SBI continues to operate some mining activities in Russia, despite having ended all mining operations in Siberia, Russia’s most-mineralized region.

Due to geopolitical uncertainty, and the crypto winter, SBI Holdings, a Japanese financial giant, has partially ended cryptocurrency mining in Russia.

SBI Holdings has suspended mining operations in Russia’s crypto-mining-rich Siberia region. This was due to the Russia-Ukraine Conflict and the ongoing bear markets, Bloomberg reported.

According to a spokesperson, the Japanese online brokerage closed down the Siberian mining operations after Russia launched a military intervention against Ukraine on February 24, according to a spokesperson.

SBI’s crypto assets business suffered a pretax loss in Q2202 of 9.7 billion Japanese yen ($71million) due to the termination. Sumitomo Mitsui Financial Group, which backs the group, reported a loss of 2.4 billion yen ($17.5million) in net income, its first quarterly loss in a decade.

According to SBI’s crypto mining subsidiary SBI Crypto, the reports about SBI’s Siberia mining suspensions correspond with public mining information. Data from blockchain explorer BTC.com shows that SBI Crypto’s mining rate dropped by 40% from 5,600 petahashes/second (PH/S), in mid-February, to 3,300 PH/S as of Aug. 18, 2022.

According to Bloomberg, SBI is still operating some mining activities in Russia despite closing Siberian mining operations. Hideyuki Katsuchi, SBI’s chief financial officers, reportedly revealed the company’s plans to sell crypto mining hardware in order to withdraw completely from the country earlier this week.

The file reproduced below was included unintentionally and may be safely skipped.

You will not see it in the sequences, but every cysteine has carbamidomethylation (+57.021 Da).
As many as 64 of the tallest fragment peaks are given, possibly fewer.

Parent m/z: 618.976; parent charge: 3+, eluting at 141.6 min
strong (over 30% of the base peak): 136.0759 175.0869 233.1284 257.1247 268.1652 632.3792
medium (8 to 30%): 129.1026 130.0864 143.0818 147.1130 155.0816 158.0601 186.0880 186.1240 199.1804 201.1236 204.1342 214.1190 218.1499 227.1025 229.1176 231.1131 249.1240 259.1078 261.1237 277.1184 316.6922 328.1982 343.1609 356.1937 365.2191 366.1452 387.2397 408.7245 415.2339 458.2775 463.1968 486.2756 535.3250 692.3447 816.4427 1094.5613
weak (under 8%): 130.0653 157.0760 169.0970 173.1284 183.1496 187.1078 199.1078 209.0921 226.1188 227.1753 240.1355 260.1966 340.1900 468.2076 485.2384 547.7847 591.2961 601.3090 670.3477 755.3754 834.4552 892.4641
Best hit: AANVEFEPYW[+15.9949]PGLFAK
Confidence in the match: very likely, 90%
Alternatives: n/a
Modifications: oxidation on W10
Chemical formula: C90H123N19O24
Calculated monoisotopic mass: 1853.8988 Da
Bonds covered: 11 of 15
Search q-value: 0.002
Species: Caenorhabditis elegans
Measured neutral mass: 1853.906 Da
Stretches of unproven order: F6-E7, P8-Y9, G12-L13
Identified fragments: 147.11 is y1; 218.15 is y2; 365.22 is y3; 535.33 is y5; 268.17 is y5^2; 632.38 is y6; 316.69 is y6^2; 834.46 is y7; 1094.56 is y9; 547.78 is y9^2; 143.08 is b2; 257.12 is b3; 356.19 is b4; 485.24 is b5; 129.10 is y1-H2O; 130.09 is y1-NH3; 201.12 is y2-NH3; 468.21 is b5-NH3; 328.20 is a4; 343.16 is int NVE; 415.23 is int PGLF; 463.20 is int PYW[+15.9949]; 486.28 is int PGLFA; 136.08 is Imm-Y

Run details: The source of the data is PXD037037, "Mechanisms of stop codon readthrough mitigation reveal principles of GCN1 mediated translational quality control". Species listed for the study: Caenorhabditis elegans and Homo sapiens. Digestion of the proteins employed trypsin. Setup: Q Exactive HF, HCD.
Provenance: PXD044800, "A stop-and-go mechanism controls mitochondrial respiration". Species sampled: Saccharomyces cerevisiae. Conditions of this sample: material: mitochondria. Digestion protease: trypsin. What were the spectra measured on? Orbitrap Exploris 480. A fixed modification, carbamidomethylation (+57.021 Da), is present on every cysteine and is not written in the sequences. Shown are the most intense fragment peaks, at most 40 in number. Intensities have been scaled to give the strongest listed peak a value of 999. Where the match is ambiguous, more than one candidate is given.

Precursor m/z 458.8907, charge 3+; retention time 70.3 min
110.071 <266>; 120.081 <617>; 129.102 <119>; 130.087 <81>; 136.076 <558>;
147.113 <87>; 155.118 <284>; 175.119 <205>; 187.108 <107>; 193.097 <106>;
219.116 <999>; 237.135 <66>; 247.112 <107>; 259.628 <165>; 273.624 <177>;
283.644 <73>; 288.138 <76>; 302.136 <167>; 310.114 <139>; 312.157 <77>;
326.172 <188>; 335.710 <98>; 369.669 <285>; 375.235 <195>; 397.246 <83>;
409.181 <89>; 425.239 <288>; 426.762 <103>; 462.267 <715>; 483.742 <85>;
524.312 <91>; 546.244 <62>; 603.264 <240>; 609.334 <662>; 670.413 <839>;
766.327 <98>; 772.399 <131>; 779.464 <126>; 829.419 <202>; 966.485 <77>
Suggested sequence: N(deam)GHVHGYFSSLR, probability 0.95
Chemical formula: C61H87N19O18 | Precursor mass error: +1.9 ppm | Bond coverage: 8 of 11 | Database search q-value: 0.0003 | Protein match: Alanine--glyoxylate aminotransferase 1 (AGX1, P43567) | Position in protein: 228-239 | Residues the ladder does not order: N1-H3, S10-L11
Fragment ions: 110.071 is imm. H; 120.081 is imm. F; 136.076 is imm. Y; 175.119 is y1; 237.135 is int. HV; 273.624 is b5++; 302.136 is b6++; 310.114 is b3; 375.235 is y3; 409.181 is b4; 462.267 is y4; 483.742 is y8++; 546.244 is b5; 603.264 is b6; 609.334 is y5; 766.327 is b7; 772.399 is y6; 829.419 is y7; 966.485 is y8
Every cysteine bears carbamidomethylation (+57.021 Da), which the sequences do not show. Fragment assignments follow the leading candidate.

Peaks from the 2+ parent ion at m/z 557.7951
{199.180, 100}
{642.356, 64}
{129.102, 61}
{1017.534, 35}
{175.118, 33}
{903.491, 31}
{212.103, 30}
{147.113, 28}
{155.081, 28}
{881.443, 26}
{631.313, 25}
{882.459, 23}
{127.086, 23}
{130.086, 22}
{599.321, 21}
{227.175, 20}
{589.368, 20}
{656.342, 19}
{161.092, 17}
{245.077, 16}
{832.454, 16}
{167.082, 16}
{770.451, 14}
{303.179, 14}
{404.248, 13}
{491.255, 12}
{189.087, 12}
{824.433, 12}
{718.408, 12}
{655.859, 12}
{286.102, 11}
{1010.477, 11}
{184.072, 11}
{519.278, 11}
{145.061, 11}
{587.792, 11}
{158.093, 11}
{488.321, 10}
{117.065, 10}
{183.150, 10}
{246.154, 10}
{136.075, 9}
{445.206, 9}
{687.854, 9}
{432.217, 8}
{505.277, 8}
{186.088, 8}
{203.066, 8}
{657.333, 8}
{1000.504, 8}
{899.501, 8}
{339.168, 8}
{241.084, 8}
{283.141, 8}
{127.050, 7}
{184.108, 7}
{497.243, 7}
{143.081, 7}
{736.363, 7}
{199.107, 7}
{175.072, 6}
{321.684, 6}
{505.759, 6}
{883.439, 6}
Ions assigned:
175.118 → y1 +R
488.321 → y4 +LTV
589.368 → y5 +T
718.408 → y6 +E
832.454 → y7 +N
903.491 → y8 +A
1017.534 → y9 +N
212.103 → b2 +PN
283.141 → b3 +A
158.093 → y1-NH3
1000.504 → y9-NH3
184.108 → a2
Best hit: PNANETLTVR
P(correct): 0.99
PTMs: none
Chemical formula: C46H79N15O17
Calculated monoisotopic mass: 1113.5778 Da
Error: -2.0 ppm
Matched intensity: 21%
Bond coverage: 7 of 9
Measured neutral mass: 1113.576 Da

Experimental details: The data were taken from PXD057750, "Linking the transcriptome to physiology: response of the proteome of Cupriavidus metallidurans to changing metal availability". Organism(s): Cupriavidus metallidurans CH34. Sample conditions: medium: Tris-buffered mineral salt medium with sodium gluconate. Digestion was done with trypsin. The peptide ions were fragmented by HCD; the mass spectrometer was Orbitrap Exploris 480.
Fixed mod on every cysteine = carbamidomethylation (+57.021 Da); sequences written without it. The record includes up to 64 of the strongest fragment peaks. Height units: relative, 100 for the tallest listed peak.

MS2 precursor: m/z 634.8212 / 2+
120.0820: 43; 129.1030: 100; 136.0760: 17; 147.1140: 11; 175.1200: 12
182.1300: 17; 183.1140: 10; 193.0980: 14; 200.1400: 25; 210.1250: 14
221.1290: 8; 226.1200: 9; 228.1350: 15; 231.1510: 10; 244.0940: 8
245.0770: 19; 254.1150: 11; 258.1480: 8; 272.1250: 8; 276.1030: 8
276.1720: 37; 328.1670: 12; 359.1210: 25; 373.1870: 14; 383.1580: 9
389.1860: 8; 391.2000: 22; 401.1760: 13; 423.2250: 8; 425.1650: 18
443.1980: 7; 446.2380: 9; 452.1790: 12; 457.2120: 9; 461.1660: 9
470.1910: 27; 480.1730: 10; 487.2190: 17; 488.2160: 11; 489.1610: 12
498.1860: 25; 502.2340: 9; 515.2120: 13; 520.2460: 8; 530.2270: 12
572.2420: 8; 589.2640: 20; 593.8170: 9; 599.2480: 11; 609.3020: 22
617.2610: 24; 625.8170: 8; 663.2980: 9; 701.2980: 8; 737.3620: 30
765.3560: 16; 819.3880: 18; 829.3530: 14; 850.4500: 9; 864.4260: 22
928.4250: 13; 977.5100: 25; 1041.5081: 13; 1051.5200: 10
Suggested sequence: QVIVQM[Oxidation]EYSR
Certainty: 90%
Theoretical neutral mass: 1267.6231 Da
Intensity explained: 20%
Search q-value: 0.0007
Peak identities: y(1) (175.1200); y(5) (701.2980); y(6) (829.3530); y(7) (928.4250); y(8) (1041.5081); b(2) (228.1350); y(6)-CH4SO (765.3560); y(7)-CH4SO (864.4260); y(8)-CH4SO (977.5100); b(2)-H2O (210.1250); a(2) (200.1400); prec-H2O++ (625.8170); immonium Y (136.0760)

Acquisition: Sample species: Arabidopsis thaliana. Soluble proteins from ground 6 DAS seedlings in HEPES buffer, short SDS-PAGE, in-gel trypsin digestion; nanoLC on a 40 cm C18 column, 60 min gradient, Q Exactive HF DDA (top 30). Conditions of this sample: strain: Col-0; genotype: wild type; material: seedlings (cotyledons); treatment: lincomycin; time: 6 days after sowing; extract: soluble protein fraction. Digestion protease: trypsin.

According to a spokesperson for SBI, the company has not yet decided when it will withdraw from Siberia. SBI Bank, a Moscow-based commercial bank unit, plans to continue operating its Russian-based crypto business.

As previously reported, Russia was the third-largest producer of BTC hash rates and one of the largest crypto mining countries in the world last year. As China returned to the top 3 mining nations early in 2022, Russia quickly lost its hashrate leadership. Many miners chose to stay away from Russia because of geopolitical uncertainty.

The U.S. imposed sanctions on BitRiver, Russia’s largest crypto data center provider, in April 2022. The U.S. Treasury Department placed sanctions on BitRiver. BitRiver was Russia’s largest crypto data centre provider and had been involved with major imports from other countries. To avoid sanctions, some U.S. mining firms like Compass Mining sought to liquidate $30 Million worth of crypto mining hardware in Siberia.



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Angie Byrd